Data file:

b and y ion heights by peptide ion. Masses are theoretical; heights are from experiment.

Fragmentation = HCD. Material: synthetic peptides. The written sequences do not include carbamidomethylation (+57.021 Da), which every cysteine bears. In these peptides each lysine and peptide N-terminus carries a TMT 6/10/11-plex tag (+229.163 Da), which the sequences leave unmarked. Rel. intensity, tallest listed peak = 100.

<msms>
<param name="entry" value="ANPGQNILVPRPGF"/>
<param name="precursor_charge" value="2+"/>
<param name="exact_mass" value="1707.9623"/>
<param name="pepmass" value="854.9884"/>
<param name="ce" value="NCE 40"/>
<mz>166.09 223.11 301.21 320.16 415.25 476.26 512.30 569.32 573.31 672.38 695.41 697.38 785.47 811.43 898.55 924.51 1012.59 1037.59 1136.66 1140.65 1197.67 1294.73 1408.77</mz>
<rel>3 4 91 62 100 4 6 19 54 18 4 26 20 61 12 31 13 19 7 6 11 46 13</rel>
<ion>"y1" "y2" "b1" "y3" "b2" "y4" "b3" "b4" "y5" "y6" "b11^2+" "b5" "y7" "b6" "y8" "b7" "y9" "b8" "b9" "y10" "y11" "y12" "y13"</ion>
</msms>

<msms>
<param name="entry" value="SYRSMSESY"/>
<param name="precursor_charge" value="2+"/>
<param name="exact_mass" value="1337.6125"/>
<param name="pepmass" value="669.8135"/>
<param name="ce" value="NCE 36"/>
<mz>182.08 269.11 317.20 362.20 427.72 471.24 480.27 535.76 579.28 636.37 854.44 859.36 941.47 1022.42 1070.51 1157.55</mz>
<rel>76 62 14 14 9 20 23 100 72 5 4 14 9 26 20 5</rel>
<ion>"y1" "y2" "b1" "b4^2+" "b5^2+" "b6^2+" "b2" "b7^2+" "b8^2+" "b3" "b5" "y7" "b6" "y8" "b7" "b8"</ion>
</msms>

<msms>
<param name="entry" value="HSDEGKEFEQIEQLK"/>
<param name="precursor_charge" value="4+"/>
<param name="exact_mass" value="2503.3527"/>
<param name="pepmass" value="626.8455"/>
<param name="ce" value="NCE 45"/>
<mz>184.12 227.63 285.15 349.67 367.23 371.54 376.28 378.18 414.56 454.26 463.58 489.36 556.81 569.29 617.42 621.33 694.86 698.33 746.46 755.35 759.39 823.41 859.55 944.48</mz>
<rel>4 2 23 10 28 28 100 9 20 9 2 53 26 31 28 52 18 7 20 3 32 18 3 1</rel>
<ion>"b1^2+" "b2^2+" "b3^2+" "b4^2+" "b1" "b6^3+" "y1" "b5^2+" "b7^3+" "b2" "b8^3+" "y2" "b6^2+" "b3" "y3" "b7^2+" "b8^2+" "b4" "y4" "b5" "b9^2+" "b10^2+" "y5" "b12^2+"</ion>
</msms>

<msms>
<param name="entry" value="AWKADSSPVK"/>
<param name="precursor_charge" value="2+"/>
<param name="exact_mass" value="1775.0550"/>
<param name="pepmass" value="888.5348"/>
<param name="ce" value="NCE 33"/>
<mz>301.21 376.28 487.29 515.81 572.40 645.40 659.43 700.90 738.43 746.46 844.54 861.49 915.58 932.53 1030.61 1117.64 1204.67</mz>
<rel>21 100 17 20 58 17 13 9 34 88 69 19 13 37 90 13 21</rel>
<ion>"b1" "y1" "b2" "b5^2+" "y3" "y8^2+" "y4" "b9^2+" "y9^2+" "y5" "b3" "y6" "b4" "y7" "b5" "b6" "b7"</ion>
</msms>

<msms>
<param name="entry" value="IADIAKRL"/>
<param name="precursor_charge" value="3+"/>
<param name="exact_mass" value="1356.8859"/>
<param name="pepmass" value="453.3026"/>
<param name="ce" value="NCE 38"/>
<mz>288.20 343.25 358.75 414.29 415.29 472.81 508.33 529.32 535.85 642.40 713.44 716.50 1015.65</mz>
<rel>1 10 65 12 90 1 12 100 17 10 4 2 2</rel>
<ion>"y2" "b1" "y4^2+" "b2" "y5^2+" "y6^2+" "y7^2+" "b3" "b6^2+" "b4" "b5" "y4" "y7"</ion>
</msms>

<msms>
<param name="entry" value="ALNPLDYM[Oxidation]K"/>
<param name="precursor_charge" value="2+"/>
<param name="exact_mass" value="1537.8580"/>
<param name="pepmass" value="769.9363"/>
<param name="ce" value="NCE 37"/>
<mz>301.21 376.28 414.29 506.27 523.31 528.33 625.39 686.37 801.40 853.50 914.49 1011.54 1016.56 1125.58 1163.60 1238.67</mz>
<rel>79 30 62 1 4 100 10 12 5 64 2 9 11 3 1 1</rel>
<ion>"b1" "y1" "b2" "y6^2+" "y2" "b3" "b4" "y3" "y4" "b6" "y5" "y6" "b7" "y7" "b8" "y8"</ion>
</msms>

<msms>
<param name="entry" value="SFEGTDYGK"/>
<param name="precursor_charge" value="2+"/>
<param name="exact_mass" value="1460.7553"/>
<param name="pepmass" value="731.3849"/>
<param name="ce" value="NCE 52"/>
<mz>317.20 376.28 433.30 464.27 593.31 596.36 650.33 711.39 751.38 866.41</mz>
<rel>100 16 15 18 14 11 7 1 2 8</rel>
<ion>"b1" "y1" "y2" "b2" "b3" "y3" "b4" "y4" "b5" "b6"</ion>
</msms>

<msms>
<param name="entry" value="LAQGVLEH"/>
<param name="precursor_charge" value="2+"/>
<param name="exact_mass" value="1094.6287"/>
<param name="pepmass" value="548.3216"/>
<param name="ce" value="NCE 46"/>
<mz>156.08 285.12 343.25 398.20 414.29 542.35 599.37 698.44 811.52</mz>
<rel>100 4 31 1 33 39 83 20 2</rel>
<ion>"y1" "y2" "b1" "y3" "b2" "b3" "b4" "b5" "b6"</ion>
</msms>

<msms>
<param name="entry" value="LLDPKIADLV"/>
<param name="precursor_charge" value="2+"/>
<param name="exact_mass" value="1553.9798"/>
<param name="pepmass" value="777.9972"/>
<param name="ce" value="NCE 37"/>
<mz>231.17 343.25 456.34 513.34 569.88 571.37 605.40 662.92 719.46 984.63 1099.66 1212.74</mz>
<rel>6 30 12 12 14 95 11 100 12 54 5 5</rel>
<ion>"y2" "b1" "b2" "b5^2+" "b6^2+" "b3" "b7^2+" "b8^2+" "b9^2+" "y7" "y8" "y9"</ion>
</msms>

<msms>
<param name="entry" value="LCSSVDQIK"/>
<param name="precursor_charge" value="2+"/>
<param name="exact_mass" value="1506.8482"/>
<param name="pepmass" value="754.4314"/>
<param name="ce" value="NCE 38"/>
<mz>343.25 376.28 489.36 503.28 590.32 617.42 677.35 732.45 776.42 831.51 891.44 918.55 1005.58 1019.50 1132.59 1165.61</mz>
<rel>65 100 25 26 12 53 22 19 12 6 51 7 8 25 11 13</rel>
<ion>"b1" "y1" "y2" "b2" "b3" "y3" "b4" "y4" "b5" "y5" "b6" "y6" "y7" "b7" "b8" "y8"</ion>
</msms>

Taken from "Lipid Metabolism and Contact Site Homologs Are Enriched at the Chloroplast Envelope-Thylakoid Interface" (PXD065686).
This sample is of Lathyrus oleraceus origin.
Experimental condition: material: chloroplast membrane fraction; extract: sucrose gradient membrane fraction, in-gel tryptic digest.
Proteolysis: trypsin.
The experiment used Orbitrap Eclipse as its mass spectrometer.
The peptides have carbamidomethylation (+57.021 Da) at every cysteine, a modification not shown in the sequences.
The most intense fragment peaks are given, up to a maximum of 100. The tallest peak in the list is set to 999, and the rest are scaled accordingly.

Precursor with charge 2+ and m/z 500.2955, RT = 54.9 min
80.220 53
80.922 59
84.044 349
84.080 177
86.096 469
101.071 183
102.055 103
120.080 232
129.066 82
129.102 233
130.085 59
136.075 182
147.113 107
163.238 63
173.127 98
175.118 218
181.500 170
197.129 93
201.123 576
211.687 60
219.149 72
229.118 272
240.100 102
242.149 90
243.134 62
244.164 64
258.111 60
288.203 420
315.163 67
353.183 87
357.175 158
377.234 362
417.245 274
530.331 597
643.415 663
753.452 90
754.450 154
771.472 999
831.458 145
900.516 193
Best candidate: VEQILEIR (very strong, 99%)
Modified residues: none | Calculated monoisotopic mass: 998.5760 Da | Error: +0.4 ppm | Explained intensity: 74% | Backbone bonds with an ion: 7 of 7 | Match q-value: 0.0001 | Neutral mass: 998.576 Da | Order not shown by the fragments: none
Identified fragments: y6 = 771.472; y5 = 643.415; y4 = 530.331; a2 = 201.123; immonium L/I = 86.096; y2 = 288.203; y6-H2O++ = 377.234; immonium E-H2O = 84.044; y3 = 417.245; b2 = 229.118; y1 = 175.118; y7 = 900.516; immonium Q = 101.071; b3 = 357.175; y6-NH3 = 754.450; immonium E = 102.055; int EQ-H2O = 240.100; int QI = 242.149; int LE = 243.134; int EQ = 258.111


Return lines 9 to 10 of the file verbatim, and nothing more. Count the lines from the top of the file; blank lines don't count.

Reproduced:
<mz>166.09 223.11 301.21 320.16 415.25 476.26 512.30 569.32 573.31 672.38 695.41 697.38 785.47 811.43 898.55 924.51 1012.59 1037.59 1136.66 1140.65 1197.67 1294.73 1408.77</mz>
<rel>3 4 91 62 100 4 6 19 54 18 4 26 20 61 12 31 13 19 7 6 11 46 13</rel>